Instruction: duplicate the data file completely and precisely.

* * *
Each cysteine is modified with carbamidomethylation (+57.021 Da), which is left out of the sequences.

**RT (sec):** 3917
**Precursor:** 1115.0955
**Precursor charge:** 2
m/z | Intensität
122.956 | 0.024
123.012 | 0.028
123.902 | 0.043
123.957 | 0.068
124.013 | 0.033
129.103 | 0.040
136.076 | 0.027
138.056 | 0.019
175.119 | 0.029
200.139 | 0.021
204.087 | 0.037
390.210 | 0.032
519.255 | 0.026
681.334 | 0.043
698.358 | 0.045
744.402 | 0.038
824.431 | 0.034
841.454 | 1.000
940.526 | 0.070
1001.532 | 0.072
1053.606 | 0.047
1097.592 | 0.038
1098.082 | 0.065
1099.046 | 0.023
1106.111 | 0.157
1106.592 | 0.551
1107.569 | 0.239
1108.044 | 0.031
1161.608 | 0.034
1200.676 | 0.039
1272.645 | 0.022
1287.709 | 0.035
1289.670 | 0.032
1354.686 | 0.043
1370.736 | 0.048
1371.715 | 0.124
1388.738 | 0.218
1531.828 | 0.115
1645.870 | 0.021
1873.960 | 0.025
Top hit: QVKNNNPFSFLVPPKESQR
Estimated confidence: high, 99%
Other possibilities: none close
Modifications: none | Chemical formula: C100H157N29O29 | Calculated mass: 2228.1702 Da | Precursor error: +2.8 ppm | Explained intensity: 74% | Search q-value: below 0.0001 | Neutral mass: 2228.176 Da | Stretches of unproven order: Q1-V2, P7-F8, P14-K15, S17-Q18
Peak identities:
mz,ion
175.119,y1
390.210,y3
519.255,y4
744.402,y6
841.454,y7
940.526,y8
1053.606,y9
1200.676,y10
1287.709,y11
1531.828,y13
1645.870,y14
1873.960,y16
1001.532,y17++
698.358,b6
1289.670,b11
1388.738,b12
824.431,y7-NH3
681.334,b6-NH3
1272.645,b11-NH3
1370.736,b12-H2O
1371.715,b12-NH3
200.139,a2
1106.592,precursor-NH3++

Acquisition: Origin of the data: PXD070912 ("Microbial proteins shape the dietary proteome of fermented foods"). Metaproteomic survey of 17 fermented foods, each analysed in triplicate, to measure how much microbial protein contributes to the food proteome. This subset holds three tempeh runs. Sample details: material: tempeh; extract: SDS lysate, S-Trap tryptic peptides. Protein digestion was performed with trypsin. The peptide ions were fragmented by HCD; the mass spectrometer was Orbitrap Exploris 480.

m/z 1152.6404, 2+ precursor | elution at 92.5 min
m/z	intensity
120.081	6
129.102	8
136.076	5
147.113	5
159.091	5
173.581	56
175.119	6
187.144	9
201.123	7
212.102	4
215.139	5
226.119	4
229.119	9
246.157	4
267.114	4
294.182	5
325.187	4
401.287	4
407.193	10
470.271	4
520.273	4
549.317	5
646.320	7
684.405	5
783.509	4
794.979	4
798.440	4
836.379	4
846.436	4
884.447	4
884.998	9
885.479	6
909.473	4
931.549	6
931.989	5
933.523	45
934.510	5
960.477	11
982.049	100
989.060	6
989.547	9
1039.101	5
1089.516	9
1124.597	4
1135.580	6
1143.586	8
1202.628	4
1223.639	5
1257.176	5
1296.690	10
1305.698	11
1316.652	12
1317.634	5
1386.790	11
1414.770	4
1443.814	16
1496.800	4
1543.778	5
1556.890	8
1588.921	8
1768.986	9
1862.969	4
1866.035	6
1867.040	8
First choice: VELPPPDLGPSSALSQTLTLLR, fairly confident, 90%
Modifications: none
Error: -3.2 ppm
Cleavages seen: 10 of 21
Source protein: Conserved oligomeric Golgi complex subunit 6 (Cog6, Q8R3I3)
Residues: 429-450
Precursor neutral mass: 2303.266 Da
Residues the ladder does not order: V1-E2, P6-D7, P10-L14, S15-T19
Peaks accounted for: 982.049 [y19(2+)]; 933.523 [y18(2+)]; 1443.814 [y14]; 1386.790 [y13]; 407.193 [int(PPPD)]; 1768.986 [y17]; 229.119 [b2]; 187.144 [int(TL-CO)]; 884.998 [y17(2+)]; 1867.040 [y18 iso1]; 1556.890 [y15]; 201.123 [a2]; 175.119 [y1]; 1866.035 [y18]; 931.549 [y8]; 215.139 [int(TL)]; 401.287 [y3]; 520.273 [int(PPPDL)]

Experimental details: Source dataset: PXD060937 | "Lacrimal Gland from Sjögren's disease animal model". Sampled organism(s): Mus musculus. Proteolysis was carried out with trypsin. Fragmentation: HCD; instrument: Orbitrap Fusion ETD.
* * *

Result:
Each cysteine is modified with carbamidomethylation (+57.021 Da), which is left out of the sequences.

**RT (sec):** 3917
**Precursor:** 1115.0955
**Precursor charge:** 2
m/z | Intensität
122.956 | 0.024
123.012 | 0.028
123.902 | 0.043
123.957 | 0.068
124.013 | 0.033
129.103 | 0.040
136.076 | 0.027
138.056 | 0.019
175.119 | 0.029
200.139 | 0.021
204.087 | 0.037
390.210 | 0.032
519.255 | 0.026
681.334 | 0.043
698.358 | 0.045
744.402 | 0.038
824.431 | 0.034
841.454 | 1.000
940.526 | 0.070
1001.532 | 0.072
1053.606 | 0.047
1097.592 | 0.038
1098.082 | 0.065
1099.046 | 0.023
1106.111 | 0.157
1106.592 | 0.551
1107.569 | 0.239
1108.044 | 0.031
1161.608 | 0.034
1200.676 | 0.039
1272.645 | 0.022
1287.709 | 0.035
1289.670 | 0.032
1354.686 | 0.043
1370.736 | 0.048
1371.715 | 0.124
1388.738 | 0.218
1531.828 | 0.115
1645.870 | 0.021
1873.960 | 0.025
Top hit: QVKNNNPFSFLVPPKESQR
Estimated confidence: high, 99%
Other possibilities: none close
Modifications: none | Chemical formula: C100H157N29O29 | Calculated mass: 2228.1702 Da | Precursor error: +2.8 ppm | Explained intensity: 74% | Search q-value: below 0.0001 | Neutral mass: 2228.176 Da | Stretches of unproven order: Q1-V2, P7-F8, P14-K15, S17-Q18
Peak identities:
mz,ion
175.119,y1
390.210,y3
519.255,y4
744.402,y6
841.454,y7
940.526,y8
1053.606,y9
1200.676,y10
1287.709,y11
1531.828,y13
1645.870,y14
1873.960,y16
1001.532,y17++
698.358,b6
1289.670,b11
1388.738,b12
824.431,y7-NH3
681.334,b6-NH3
1272.645,b11-NH3
1370.736,b12-H2O
1371.715,b12-NH3
200.139,a2
1106.592,precursor-NH3++

Acquisition: Origin of the data: PXD070912 ("Microbial proteins shape the dietary proteome of fermented foods"). Metaproteomic survey of 17 fermented foods, each analysed in triplicate, to measure how much microbial protein contributes to the food proteome. This subset holds three tempeh runs. Sample details: material: tempeh; extract: SDS lysate, S-Trap tryptic peptides. Protein digestion was performed with trypsin. The peptide ions were fragmented by HCD; the mass spectrometer was Orbitrap Exploris 480.

m/z 1152.6404, 2+ precursor | elution at 92.5 min
m/z	intensity
120.081	6
129.102	8
136.076	5
147.113	5
159.091	5
173.581	56
175.119	6
187.144	9
201.123	7
212.102	4
215.139	5
226.119	4
229.119	9
246.157	4
267.114	4
294.182	5
325.187	4
401.287	4
407.193	10
470.271	4
520.273	4
549.317	5
646.320	7
684.405	5
783.509	4
794.979	4
798.440	4
836.379	4
846.436	4
884.447	4
884.998	9
885.479	6
909.473	4
931.549	6
931.989	5
933.523	45
934.510	5
960.477	11
982.049	100
989.060	6
989.547	9
1039.101	5
1089.516	9
1124.597	4
1135.580	6
1143.586	8
1202.628	4
1223.639	5
1257.176	5
1296.690	10
1305.698	11
1316.652	12
1317.634	5
1386.790	11
1414.770	4
1443.814	16
1496.800	4
1543.778	5
1556.890	8
1588.921	8
1768.986	9
1862.969	4
1866.035	6
1867.040	8
First choice: VELPPPDLGPSSALSQTLTLLR, fairly confident, 90%
Modifications: none
Error: -3.2 ppm
Cleavages seen: 10 of 21
Source protein: Conserved oligomeric Golgi complex subunit 6 (Cog6, Q8R3I3)
Residues: 429-450
Precursor neutral mass: 2303.266 Da
Residues the ladder does not order: V1-E2, P6-D7, P10-L14, S15-T19
Peaks accounted for: 982.049 [y19(2+)]; 933.523 [y18(2+)]; 1443.814 [y14]; 1386.790 [y13]; 407.193 [int(PPPD)]; 1768.986 [y17]; 229.119 [b2]; 187.144 [int(TL-CO)]; 884.998 [y17(2+)]; 1867.040 [y18 iso1]; 1556.890 [y15]; 201.123 [a2]; 175.119 [y1]; 1866.035 [y18]; 931.549 [y8]; 215.139 [int(TL)]; 401.287 [y3]; 520.273 [int(PPPDL)]

Experimental details: Source dataset: PXD060937 | "Lacrimal Gland from Sjögren's disease animal model". Sampled organism(s): Mus musculus. Proteolysis was carried out with trypsin. Fragmentation: HCD; instrument: Orbitrap Fusion ETD.